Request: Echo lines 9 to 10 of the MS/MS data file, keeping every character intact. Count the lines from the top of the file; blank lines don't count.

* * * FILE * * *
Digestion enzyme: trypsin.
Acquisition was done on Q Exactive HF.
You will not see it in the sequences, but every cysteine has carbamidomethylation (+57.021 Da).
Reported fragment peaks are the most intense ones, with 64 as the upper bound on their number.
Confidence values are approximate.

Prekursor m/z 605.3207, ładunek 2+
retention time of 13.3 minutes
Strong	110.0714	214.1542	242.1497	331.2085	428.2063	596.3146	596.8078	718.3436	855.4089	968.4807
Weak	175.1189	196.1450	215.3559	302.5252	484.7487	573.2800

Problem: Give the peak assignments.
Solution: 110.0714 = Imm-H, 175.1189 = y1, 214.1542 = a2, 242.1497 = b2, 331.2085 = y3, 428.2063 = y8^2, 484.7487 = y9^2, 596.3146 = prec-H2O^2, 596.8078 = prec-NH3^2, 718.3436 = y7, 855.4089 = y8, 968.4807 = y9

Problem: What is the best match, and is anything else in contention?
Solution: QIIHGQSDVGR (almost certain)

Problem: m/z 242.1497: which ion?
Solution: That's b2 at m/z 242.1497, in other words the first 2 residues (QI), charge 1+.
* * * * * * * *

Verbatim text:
Weak	175.1189	196.1450	215.3559	302.5252	484.7487	573.2800

Problem: Give the peak assignments.